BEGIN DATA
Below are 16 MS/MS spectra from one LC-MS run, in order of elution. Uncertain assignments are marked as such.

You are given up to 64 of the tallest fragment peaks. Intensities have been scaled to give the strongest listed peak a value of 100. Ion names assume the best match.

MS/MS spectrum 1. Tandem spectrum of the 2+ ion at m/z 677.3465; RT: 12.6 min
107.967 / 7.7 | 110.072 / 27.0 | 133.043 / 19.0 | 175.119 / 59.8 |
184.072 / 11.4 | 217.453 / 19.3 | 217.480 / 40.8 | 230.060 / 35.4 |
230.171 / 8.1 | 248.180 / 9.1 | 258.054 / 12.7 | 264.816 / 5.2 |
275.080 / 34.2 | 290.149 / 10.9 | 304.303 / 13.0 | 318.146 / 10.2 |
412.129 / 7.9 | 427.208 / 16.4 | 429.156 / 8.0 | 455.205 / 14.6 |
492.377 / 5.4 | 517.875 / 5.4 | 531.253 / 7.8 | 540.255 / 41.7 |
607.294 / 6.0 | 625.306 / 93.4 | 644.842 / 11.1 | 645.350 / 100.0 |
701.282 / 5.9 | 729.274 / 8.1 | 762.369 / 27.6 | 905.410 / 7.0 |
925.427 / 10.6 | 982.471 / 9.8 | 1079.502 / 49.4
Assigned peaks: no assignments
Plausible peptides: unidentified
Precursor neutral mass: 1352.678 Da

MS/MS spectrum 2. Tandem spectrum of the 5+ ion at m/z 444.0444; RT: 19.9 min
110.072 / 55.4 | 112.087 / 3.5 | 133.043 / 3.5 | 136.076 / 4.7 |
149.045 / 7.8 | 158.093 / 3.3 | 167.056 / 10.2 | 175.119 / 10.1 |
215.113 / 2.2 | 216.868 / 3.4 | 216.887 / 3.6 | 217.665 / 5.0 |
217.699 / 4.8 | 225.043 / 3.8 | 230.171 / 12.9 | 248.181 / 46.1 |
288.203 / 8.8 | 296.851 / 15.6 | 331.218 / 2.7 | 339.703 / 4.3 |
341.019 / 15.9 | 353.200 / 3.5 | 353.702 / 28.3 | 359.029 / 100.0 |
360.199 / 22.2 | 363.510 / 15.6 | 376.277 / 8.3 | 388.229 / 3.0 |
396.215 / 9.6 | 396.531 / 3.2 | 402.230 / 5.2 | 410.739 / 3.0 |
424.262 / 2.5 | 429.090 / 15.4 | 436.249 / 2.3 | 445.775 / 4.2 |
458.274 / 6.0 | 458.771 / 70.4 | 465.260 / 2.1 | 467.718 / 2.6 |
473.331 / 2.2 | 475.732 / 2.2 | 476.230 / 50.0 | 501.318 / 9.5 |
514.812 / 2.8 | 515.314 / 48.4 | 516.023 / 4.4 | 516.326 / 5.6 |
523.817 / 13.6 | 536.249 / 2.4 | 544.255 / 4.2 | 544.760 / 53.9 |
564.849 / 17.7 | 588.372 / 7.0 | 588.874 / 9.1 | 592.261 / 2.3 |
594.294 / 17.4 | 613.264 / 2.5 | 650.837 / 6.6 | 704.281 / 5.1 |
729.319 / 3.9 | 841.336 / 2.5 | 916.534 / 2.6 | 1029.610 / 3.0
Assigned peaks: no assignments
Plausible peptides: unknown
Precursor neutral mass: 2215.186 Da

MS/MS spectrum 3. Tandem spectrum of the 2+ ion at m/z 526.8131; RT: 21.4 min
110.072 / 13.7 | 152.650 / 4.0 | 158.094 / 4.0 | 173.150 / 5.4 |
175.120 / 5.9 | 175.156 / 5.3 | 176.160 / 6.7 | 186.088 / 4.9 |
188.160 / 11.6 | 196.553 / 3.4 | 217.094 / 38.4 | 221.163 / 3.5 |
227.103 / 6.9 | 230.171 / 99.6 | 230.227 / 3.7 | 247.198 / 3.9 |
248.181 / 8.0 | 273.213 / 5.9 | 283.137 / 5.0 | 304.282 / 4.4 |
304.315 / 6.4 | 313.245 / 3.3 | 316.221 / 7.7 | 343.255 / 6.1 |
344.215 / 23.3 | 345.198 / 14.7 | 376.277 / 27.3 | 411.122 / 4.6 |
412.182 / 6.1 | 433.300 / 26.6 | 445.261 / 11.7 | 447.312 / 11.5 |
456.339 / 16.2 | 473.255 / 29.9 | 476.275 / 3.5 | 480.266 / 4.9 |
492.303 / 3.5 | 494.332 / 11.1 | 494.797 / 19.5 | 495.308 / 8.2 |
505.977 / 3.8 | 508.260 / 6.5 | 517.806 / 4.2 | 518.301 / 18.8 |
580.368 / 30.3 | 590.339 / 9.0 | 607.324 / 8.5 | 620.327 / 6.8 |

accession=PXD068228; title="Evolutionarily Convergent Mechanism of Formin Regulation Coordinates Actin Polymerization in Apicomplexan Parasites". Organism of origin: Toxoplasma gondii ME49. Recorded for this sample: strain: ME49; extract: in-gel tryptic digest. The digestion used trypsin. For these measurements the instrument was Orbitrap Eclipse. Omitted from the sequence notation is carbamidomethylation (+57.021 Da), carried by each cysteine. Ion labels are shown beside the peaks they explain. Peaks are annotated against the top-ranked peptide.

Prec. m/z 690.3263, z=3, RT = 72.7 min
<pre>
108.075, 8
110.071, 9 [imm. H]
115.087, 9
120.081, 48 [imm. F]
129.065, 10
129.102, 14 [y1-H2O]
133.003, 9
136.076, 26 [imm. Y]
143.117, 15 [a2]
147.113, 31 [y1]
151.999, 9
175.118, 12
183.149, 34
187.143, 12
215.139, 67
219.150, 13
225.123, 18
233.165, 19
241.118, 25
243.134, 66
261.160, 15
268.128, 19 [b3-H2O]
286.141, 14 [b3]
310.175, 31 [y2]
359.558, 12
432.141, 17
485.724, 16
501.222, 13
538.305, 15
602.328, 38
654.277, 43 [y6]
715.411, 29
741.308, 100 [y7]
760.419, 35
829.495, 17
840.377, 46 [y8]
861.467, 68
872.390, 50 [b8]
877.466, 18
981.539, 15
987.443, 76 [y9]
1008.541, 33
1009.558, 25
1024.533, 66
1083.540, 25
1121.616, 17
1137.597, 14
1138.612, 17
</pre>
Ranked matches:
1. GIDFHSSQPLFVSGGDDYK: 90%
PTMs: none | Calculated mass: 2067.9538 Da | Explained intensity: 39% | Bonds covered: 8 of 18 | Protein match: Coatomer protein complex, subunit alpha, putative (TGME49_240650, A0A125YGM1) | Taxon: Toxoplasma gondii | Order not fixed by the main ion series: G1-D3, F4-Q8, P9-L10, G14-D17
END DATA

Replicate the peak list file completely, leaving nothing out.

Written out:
Below are 16 MS/MS spectra from one LC-MS run, in order of elution. Uncertain assignments are marked as such.

You are given up to 64 of the tallest fragment peaks. Intensities have been scaled to give the strongest listed peak a value of 100. Ion names assume the best match.

MS/MS spectrum 1. Tandem spectrum of the 2+ ion at m/z 677.3465; RT: 12.6 min
107.967 / 7.7 | 110.072 / 27.0 | 133.043 / 19.0 | 175.119 / 59.8 |
184.072 / 11.4 | 217.453 / 19.3 | 217.480 / 40.8 | 230.060 / 35.4 |
230.171 / 8.1 | 248.180 / 9.1 | 258.054 / 12.7 | 264.816 / 5.2 |
275.080 / 34.2 | 290.149 / 10.9 | 304.303 / 13.0 | 318.146 / 10.2 |
412.129 / 7.9 | 427.208 / 16.4 | 429.156 / 8.0 | 455.205 / 14.6 |
492.377 / 5.4 | 517.875 / 5.4 | 531.253 / 7.8 | 540.255 / 41.7 |
607.294 / 6.0 | 625.306 / 93.4 | 644.842 / 11.1 | 645.350 / 100.0 |
701.282 / 5.9 | 729.274 / 8.1 | 762.369 / 27.6 | 905.410 / 7.0 |
925.427 / 10.6 | 982.471 / 9.8 | 1079.502 / 49.4
Assigned peaks: no assignments
Plausible peptides: unidentified
Precursor neutral mass: 1352.678 Da

MS/MS spectrum 2. Tandem spectrum of the 5+ ion at m/z 444.0444; RT: 19.9 min
110.072 / 55.4 | 112.087 / 3.5 | 133.043 / 3.5 | 136.076 / 4.7 |
149.045 / 7.8 | 158.093 / 3.3 | 167.056 / 10.2 | 175.119 / 10.1 |
215.113 / 2.2 | 216.868 / 3.4 | 216.887 / 3.6 | 217.665 / 5.0 |
217.699 / 4.8 | 225.043 / 3.8 | 230.171 / 12.9 | 248.181 / 46.1 |
288.203 / 8.8 | 296.851 / 15.6 | 331.218 / 2.7 | 339.703 / 4.3 |
341.019 / 15.9 | 353.200 / 3.5 | 353.702 / 28.3 | 359.029 / 100.0 |
360.199 / 22.2 | 363.510 / 15.6 | 376.277 / 8.3 | 388.229 / 3.0 |
396.215 / 9.6 | 396.531 / 3.2 | 402.230 / 5.2 | 410.739 / 3.0 |
424.262 / 2.5 | 429.090 / 15.4 | 436.249 / 2.3 | 445.775 / 4.2 |
458.274 / 6.0 | 458.771 / 70.4 | 465.260 / 2.1 | 467.718 / 2.6 |
473.331 / 2.2 | 475.732 / 2.2 | 476.230 / 50.0 | 501.318 / 9.5 |
514.812 / 2.8 | 515.314 / 48.4 | 516.023 / 4.4 | 516.326 / 5.6 |
523.817 / 13.6 | 536.249 / 2.4 | 544.255 / 4.2 | 544.760 / 53.9 |
564.849 / 17.7 | 588.372 / 7.0 | 588.874 / 9.1 | 592.261 / 2.3 |
594.294 / 17.4 | 613.264 / 2.5 | 650.837 / 6.6 | 704.281 / 5.1 |
729.319 / 3.9 | 841.336 / 2.5 | 916.534 / 2.6 | 1029.610 / 3.0
Assigned peaks: no assignments
Plausible peptides: unknown
Precursor neutral mass: 2215.186 Da

MS/MS spectrum 3. Tandem spectrum of the 2+ ion at m/z 526.8131; RT: 21.4 min
110.072 / 13.7 | 152.650 / 4.0 | 158.094 / 4.0 | 173.150 / 5.4 |
175.120 / 5.9 | 175.156 / 5.3 | 176.160 / 6.7 | 186.088 / 4.9 |
188.160 / 11.6 | 196.553 / 3.4 | 217.094 / 38.4 | 221.163 / 3.5 |
227.103 / 6.9 | 230.171 / 99.6 | 230.227 / 3.7 | 247.198 / 3.9 |
248.181 / 8.0 | 273.213 / 5.9 | 283.137 / 5.0 | 304.282 / 4.4 |
304.315 / 6.4 | 313.245 / 3.3 | 316.221 / 7.7 | 343.255 / 6.1 |
344.215 / 23.3 | 345.198 / 14.7 | 376.277 / 27.3 | 411.122 / 4.6 |
412.182 / 6.1 | 433.300 / 26.6 | 445.261 / 11.7 | 447.312 / 11.5 |
456.339 / 16.2 | 473.255 / 29.9 | 476.275 / 3.5 | 480.266 / 4.9 |
492.303 / 3.5 | 494.332 / 11.1 | 494.797 / 19.5 | 495.308 / 8.2 |
505.977 / 3.8 | 508.260 / 6.5 | 517.806 / 4.2 | 518.301 / 18.8 |
580.368 / 30.3 | 590.339 / 9.0 | 607.324 / 8.5 | 620.327 / 6.8 |

accession=PXD068228; title="Evolutionarily Convergent Mechanism of Formin Regulation Coordinates Actin Polymerization in Apicomplexan Parasites". Organism of origin: Toxoplasma gondii ME49. Recorded for this sample: strain: ME49; extract: in-gel tryptic digest. The digestion used trypsin. For these measurements the instrument was Orbitrap Eclipse. Omitted from the sequence notation is carbamidomethylation (+57.021 Da), carried by each cysteine. Ion labels are shown beside the peaks they explain. Peaks are annotated against the top-ranked peptide.

Prec. m/z 690.3263, z=3, RT = 72.7 min
<pre>
108.075, 8
110.071, 9 [imm. H]
115.087, 9
120.081, 48 [imm. F]
129.065, 10
129.102, 14 [y1-H2O]
133.003, 9
136.076, 26 [imm. Y]
143.117, 15 [a2]
147.113, 31 [y1]
151.999, 9
175.118, 12
183.149, 34
187.143, 12
215.139, 67
219.150, 13
225.123, 18
233.165, 19
241.118, 25
243.134, 66
261.160, 15
268.128, 19 [b3-H2O]
286.141, 14 [b3]
310.175, 31 [y2]
359.558, 12
432.141, 17
485.724, 16
501.222, 13
538.305, 15
602.328, 38
654.277, 43 [y6]
715.411, 29
741.308, 100 [y7]
760.419, 35
829.495, 17
840.377, 46 [y8]
861.467, 68
872.390, 50 [b8]
877.466, 18
981.539, 15
987.443, 76 [y9]
1008.541, 33
1009.558, 25
1024.533, 66
1083.540, 25
1121.616, 17
1137.597, 14
1138.612, 17
</pre>
Ranked matches:
1. GIDFHSSQPLFVSGGDDYK: 90%
PTMs: none | Calculated mass: 2067.9538 Da | Explained intensity: 39% | Bonds covered: 8 of 18 | Protein match: Coatomer protein complex, subunit alpha, putative (TGME49_240650, A0A125YGM1) | Taxon: Toxoplasma gondii | Order not fixed by the main ion series: G1-D3, F4-Q8, P9-L10, G14-D17